Three takeaways from the World Business Forum

With six of the top 10 trading nations forecast to be Asian by 2020, it seemed only natural the region's leaders came together at the World Business Forum in Hong Kong in June to discuss the issues shaping the economic and business environments.

I was lucky enough to attend an exclusive event with Ben Bernanke, former Chairman of the United States Federal Reserve, who discussed the current economic landscape and the future of the global economy.

" The ability for leaders to concentrate on big-ticket items and ignore the inherent noise will help move organisations forward, particularly when managing increasing disruption."
Andrew Géczy, CEO International and Institutional Banking, ANZ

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Photo: Ben Bernanke, former Chairman of the United States Federal Reserve and Andrew Géczy, CEO International and Institutional Banking, ANZ.

I also watched an interview with three-time Oscar-winning director Oliver Stone about his thoughts on leadership and ways to engage audiences and communicate complex information using storytelling.

For me there were three clear takeaways from the forum to help companies evolve during this period of radical change.


We all know leadership is one of the most-critical issues in business as we look to manage growth, disruption and societal expectations.

The speed of change is happening at a revolutionary pace driven by global integration, changing demographics, increasing pressure on the world's resources and technology, a complex web of factors today's leaders must consider.

I had the opportunity to ask Ben Bernanke about the biggest lessons he learnt while leading the Fed during a tumultuous period in world economic history. His response? "The lesson was to focus on one step at a time."

The ability for leaders to concentrate on big-ticket items and ignore the inherent noise will help move organisations forward, particularly when managing increasing disruption.

Oliver Stone also offered some good advice when he said “tell a good story and you will find an audience."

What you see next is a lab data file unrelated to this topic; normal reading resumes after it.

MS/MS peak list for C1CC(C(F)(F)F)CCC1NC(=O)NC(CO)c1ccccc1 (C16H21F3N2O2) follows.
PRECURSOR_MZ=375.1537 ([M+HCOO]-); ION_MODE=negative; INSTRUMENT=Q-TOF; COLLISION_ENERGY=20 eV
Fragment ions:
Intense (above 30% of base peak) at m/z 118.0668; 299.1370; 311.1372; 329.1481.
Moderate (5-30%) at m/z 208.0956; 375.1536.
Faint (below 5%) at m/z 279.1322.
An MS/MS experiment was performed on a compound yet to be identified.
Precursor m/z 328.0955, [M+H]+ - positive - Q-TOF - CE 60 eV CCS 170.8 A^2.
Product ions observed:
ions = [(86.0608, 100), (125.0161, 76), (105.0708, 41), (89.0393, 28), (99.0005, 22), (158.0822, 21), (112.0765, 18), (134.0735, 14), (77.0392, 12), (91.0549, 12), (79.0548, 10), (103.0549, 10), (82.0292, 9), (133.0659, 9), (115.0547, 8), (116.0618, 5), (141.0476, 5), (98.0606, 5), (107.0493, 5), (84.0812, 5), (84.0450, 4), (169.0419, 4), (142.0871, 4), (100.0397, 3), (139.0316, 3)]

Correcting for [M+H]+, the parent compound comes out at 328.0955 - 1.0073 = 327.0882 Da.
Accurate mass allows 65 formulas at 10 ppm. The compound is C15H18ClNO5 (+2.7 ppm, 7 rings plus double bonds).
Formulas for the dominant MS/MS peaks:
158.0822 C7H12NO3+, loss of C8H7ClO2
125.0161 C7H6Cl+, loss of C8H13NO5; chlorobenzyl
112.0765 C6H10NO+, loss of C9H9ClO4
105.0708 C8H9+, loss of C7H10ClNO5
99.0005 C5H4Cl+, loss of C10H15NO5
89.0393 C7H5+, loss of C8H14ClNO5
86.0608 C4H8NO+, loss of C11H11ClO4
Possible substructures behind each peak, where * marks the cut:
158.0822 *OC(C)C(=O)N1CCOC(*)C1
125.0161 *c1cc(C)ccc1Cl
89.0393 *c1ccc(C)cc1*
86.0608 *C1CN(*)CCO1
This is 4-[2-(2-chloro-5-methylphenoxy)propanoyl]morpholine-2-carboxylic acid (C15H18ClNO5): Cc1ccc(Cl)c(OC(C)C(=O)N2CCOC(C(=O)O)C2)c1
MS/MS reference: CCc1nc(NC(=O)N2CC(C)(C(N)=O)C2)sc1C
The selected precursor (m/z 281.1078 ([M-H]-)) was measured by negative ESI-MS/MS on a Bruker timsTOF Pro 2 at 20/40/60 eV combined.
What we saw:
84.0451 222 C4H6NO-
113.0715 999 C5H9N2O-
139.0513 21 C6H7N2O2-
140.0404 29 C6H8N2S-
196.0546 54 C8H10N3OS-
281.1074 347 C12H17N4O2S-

In addition to understanding world economic trends and how to manage those, leaders must sharpen their communication skills so their employees, shareholders, customers and government, fully understand and support the direction they choose to take.


The digitalisation of the world economy, indeed our society, is changing everything we do. In banking, the way our customers want to work with us is evolving and nowhere is this more evident than in Asia where there are 670 million digital-banking consumers, a number expected to increase to 1.7 billion by 2020.

Typical South-East Asian consumers are spending most of their time online engaging in social-media activities, signalling the need for organisations to consider its impact on the future of e-commerce and ways to reach customers.

The increase of free Wi-Fi, low-cost smart phones, battery life improvements, a growing middle-class and government agendas are further factors which will propel the use of digital in South-East Asia to unparalleled levels.

Businesses need to make every effort to examine these trends, the various customer profiles in existence and how they can service them via unique multi-channels while creating a seamless customer experience.


Despite a slowing GDP, China will remain a key driver of the world's economic growth for many years to come. The transformation of the Chinese economy from industrial juggernaut to modern, consumer-led services economy will be a major force for change in the world over the next decade.

Consumption accounts for less than 40 per cent of GDP in China. For most of the world's developed economies, the consumer is somewhere between 50 per cent and 70 per cent of the overall economy. While China's economy has emerged onto the world stage the Chinese consumer is only just awakening.

Critical to the ongoing Chinese economic transformation is reform. Reforms promoting consumption enhance the effective operation of markets in the economy.

As Bernanke told 60 Asian business leaders at the forum, "financial liberalisation is central to the next stage of China's development. You can't have a modern economy with diverse companies and industries without a good financial system to allocate capital to those areas".

Financial liberalisation will bring a complete overhaul of the way capital flows both in and out of China.

Oliver Stone was also hopeful on China, noting a world with a balance of power between major nation states is much healthier than the post-cold war unipolar world we have been living in for the past two decades.

The views and opinions expressed in this communication are those of the author and may not necessarily state or reflect those of ANZ.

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